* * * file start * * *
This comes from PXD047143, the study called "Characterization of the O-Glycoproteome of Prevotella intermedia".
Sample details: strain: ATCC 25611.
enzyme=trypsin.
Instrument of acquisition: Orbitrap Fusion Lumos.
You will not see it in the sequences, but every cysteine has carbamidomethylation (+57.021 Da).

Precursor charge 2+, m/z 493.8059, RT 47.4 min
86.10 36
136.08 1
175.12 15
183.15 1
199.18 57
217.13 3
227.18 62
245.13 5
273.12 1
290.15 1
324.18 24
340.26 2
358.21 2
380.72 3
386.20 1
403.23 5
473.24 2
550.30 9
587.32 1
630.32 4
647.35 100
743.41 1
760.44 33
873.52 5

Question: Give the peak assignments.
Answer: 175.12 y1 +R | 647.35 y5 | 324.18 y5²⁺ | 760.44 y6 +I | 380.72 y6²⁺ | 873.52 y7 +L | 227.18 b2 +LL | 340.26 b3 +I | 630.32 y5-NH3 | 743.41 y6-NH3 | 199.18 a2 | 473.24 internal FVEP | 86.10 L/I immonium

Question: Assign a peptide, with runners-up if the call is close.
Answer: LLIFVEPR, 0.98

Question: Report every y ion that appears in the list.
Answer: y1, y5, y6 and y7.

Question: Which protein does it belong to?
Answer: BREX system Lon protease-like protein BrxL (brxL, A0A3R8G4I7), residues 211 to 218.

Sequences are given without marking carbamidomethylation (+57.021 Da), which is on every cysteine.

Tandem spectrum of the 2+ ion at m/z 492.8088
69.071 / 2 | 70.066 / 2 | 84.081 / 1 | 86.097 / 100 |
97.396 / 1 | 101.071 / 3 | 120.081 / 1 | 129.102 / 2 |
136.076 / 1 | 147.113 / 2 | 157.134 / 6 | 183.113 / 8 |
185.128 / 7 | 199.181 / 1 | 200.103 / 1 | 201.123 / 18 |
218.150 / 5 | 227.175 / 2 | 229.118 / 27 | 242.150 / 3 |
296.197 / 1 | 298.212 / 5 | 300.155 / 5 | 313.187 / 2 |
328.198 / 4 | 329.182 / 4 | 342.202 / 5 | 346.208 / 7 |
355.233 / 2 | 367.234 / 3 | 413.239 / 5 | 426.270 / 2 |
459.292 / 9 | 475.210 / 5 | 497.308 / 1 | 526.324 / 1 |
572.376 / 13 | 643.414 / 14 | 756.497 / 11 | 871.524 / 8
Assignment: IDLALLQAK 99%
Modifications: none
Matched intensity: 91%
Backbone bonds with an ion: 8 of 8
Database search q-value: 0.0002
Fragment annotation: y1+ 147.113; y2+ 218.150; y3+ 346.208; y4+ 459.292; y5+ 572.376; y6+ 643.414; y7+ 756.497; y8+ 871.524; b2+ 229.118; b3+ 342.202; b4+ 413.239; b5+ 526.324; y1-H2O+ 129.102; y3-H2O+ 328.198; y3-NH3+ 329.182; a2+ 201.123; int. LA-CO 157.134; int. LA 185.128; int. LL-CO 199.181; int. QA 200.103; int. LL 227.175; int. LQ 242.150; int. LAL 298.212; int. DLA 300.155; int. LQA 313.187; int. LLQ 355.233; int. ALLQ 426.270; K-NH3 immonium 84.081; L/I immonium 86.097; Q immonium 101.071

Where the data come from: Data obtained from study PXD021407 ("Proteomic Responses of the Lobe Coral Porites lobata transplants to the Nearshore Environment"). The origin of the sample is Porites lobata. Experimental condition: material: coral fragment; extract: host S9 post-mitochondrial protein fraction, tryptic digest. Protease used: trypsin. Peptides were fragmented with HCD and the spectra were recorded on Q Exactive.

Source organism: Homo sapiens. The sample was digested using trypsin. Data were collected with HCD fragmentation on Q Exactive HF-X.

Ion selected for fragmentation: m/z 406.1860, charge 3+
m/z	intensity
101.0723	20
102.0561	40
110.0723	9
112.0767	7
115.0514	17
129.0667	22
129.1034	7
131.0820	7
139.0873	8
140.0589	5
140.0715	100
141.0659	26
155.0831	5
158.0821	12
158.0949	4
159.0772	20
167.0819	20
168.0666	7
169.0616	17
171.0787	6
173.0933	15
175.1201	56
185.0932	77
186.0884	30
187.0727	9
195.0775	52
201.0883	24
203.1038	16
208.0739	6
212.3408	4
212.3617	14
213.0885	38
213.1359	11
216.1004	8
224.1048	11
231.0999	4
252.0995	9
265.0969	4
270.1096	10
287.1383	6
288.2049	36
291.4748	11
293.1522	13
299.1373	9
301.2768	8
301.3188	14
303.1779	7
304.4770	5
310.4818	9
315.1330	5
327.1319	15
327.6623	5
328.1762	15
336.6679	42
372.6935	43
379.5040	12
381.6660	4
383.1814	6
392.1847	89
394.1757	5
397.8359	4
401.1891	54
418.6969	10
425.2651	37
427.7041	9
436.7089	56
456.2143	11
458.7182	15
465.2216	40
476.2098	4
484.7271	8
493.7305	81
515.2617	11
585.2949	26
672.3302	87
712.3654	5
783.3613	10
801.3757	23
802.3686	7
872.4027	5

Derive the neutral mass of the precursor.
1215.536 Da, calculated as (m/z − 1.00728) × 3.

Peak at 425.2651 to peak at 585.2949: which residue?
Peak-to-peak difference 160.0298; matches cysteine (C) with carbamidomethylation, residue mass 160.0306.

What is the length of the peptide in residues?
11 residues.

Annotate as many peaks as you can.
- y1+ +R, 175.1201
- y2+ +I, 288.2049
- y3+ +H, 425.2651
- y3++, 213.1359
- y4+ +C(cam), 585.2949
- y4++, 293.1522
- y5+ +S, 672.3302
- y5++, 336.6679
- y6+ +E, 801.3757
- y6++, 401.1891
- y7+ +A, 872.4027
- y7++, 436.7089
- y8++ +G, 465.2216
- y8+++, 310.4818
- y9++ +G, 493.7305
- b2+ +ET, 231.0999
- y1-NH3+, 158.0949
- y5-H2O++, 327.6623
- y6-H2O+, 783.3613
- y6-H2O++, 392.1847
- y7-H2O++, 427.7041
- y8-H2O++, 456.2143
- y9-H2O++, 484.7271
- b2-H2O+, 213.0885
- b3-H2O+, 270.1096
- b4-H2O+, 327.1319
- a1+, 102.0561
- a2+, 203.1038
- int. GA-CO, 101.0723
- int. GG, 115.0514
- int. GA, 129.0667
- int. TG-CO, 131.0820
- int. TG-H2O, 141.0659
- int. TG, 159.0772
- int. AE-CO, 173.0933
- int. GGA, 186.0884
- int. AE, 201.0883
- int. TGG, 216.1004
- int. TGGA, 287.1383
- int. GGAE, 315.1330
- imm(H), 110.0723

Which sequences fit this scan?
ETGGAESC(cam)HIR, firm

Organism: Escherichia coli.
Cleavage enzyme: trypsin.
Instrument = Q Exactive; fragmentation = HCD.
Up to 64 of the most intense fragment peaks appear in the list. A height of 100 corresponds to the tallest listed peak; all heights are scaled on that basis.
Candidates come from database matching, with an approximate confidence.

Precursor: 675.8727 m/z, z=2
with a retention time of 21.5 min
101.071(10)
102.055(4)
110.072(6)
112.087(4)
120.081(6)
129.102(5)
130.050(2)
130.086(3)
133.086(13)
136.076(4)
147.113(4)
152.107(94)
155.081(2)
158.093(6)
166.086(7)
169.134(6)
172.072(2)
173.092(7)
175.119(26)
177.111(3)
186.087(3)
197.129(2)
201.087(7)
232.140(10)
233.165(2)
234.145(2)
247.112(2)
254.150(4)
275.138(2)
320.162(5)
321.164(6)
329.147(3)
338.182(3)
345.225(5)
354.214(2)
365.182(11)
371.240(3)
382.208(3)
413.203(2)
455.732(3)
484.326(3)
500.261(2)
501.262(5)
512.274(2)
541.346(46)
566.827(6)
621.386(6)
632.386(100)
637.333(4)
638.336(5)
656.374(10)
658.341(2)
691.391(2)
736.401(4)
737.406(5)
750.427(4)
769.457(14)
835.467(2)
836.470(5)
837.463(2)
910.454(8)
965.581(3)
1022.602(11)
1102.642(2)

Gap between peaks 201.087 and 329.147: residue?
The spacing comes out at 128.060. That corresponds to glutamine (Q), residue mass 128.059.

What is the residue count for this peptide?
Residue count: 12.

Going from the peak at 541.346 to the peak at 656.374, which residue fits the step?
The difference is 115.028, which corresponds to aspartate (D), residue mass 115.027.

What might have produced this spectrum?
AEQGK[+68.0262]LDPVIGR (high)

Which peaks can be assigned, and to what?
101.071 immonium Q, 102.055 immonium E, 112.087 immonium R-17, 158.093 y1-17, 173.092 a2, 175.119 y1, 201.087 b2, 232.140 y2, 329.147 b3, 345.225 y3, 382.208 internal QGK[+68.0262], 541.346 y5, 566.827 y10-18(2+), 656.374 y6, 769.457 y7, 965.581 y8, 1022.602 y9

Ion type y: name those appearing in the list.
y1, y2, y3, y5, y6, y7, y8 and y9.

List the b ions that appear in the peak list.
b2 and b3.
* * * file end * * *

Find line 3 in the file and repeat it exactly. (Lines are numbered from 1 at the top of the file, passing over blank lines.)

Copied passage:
enzyme=trypsin.